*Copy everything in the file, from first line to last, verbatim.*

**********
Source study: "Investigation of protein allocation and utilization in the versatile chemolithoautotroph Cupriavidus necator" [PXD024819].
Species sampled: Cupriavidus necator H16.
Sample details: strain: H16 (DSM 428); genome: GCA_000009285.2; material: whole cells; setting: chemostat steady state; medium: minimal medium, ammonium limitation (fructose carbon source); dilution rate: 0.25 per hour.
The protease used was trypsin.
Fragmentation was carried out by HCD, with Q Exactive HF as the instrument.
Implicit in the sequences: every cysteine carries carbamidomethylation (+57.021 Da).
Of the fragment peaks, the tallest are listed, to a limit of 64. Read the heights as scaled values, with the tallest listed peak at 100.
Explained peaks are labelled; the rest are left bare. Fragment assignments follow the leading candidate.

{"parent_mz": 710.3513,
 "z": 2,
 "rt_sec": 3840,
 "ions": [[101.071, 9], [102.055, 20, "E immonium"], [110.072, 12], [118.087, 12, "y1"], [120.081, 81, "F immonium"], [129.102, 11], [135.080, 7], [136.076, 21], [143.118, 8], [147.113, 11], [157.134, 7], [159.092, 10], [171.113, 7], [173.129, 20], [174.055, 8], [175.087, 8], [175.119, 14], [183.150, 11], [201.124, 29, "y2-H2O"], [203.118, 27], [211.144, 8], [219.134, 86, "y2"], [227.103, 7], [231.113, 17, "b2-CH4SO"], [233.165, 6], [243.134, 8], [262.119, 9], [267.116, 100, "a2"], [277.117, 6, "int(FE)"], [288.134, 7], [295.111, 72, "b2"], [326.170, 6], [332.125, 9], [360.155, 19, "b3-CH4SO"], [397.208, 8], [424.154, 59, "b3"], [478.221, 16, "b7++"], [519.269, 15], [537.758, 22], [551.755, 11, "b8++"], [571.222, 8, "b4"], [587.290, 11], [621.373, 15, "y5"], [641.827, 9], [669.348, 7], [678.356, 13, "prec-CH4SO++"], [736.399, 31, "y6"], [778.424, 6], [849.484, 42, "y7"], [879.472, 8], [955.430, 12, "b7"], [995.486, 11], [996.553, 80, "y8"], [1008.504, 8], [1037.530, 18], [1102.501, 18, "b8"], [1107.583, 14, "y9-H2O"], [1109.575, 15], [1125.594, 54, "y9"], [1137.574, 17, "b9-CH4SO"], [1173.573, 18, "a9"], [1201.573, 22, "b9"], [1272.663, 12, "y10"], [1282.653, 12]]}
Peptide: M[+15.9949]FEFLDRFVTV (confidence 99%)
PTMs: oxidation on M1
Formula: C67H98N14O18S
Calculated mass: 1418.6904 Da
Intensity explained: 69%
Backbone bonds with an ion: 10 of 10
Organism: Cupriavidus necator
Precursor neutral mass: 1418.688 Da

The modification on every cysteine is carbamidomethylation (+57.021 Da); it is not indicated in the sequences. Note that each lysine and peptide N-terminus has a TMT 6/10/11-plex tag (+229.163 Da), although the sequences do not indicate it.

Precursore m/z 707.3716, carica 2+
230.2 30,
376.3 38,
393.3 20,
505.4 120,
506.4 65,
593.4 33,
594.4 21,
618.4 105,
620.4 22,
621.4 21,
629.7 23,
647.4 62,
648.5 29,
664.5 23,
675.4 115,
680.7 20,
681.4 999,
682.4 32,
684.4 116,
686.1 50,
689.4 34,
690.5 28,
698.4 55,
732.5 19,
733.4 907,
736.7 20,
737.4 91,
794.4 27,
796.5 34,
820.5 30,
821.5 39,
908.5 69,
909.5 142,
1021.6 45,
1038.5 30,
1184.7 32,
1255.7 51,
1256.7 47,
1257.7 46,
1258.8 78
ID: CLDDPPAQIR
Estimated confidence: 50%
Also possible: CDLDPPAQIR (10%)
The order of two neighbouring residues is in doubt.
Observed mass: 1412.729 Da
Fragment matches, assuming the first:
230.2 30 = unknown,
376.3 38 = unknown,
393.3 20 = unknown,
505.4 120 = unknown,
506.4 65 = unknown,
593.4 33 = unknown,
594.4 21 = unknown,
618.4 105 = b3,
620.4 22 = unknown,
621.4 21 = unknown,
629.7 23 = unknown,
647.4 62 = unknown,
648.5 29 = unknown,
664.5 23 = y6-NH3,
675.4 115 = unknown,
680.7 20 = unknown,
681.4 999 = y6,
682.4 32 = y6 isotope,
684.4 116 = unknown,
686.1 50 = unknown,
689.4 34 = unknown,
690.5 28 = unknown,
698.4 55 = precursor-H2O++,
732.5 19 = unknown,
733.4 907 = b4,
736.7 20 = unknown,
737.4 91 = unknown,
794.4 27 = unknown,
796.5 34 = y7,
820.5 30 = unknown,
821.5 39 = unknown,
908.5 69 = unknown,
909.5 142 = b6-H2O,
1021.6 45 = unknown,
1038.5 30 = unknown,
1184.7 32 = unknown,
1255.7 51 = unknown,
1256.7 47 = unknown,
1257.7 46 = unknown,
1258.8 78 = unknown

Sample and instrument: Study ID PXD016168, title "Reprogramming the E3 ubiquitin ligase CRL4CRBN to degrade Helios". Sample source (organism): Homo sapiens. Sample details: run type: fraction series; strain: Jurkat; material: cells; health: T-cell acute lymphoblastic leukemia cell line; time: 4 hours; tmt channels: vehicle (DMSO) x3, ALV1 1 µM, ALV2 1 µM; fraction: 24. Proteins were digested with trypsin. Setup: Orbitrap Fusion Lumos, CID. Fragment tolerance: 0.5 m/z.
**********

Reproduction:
Source study: "Investigation of protein allocation and utilization in the versatile chemolithoautotroph Cupriavidus necator" [PXD024819].
Species sampled: Cupriavidus necator H16.
Sample details: strain: H16 (DSM 428); genome: GCA_000009285.2; material: whole cells; setting: chemostat steady state; medium: minimal medium, ammonium limitation (fructose carbon source); dilution rate: 0.25 per hour.
The protease used was trypsin.
Fragmentation was carried out by HCD, with Q Exactive HF as the instrument.
Implicit in the sequences: every cysteine carries carbamidomethylation (+57.021 Da).
Of the fragment peaks, the tallest are listed, to a limit of 64. Read the heights as scaled values, with the tallest listed peak at 100.
Explained peaks are labelled; the rest are left bare. Fragment assignments follow the leading candidate.

{"parent_mz": 710.3513,
 "z": 2,
 "rt_sec": 3840,
 "ions": [[101.071, 9], [102.055, 20, "E immonium"], [110.072, 12], [118.087, 12, "y1"], [120.081, 81, "F immonium"], [129.102, 11], [135.080, 7], [136.076, 21], [143.118, 8], [147.113, 11], [157.134, 7], [159.092, 10], [171.113, 7], [173.129, 20], [174.055, 8], [175.087, 8], [175.119, 14], [183.150, 11], [201.124, 29, "y2-H2O"], [203.118, 27], [211.144, 8], [219.134, 86, "y2"], [227.103, 7], [231.113, 17, "b2-CH4SO"], [233.165, 6], [243.134, 8], [262.119, 9], [267.116, 100, "a2"], [277.117, 6, "int(FE)"], [288.134, 7], [295.111, 72, "b2"], [326.170, 6], [332.125, 9], [360.155, 19, "b3-CH4SO"], [397.208, 8], [424.154, 59, "b3"], [478.221, 16, "b7++"], [519.269, 15], [537.758, 22], [551.755, 11, "b8++"], [571.222, 8, "b4"], [587.290, 11], [621.373, 15, "y5"], [641.827, 9], [669.348, 7], [678.356, 13, "prec-CH4SO++"], [736.399, 31, "y6"], [778.424, 6], [849.484, 42, "y7"], [879.472, 8], [955.430, 12, "b7"], [995.486, 11], [996.553, 80, "y8"], [1008.504, 8], [1037.530, 18], [1102.501, 18, "b8"], [1107.583, 14, "y9-H2O"], [1109.575, 15], [1125.594, 54, "y9"], [1137.574, 17, "b9-CH4SO"], [1173.573, 18, "a9"], [1201.573, 22, "b9"], [1272.663, 12, "y10"], [1282.653, 12]]}
Peptide: M[+15.9949]FEFLDRFVTV (confidence 99%)
PTMs: oxidation on M1
Formula: C67H98N14O18S
Calculated mass: 1418.6904 Da
Intensity explained: 69%
Backbone bonds with an ion: 10 of 10
Organism: Cupriavidus necator
Precursor neutral mass: 1418.688 Da

The modification on every cysteine is carbamidomethylation (+57.021 Da); it is not indicated in the sequences. Note that each lysine and peptide N-terminus has a TMT 6/10/11-plex tag (+229.163 Da), although the sequences do not indicate it.

Precursore m/z 707.3716, carica 2+
230.2 30,
376.3 38,
393.3 20,
505.4 120,
506.4 65,
593.4 33,
594.4 21,
618.4 105,
620.4 22,
621.4 21,
629.7 23,
647.4 62,
648.5 29,
664.5 23,
675.4 115,
680.7 20,
681.4 999,
682.4 32,
684.4 116,
686.1 50,
689.4 34,
690.5 28,
698.4 55,
732.5 19,
733.4 907,
736.7 20,
737.4 91,
794.4 27,
796.5 34,
820.5 30,
821.5 39,
908.5 69,
909.5 142,
1021.6 45,
1038.5 30,
1184.7 32,
1255.7 51,
1256.7 47,
1257.7 46,
1258.8 78
ID: CLDDPPAQIR
Estimated confidence: 50%
Also possible: CDLDPPAQIR (10%)
The order of two neighbouring residues is in doubt.
Observed mass: 1412.729 Da
Fragment matches, assuming the first:
230.2 30 = unknown,
376.3 38 = unknown,
393.3 20 = unknown,
505.4 120 = unknown,
506.4 65 = unknown,
593.4 33 = unknown,
594.4 21 = unknown,
618.4 105 = b3,
620.4 22 = unknown,
621.4 21 = unknown,
629.7 23 = unknown,
647.4 62 = unknown,
648.5 29 = unknown,
664.5 23 = y6-NH3,
675.4 115 = unknown,
680.7 20 = unknown,
681.4 999 = y6,
682.4 32 = y6 isotope,
684.4 116 = unknown,
686.1 50 = unknown,
689.4 34 = unknown,
690.5 28 = unknown,
698.4 55 = precursor-H2O++,
732.5 19 = unknown,
733.4 907 = b4,
736.7 20 = unknown,
737.4 91 = unknown,
794.4 27 = unknown,
796.5 34 = y7,
820.5 30 = unknown,
821.5 39 = unknown,
908.5 69 = unknown,
909.5 142 = b6-H2O,
1021.6 45 = unknown,
1038.5 30 = unknown,
1184.7 32 = unknown,
1255.7 51 = unknown,
1256.7 47 = unknown,
1257.7 46 = unknown,
1258.8 78 = unknown

Sample and instrument: Study ID PXD016168, title "Reprogramming the E3 ubiquitin ligase CRL4CRBN to degrade Helios". Sample source (organism): Homo sapiens. Sample details: run type: fraction series; strain: Jurkat; material: cells; health: T-cell acute lymphoblastic leukemia cell line; time: 4 hours; tmt channels: vehicle (DMSO) x3, ALV1 1 µM, ALV2 1 µM; fraction: 24. Proteins were digested with trypsin. Setup: Orbitrap Fusion Lumos, CID. Fragment tolerance: 0.5 m/z.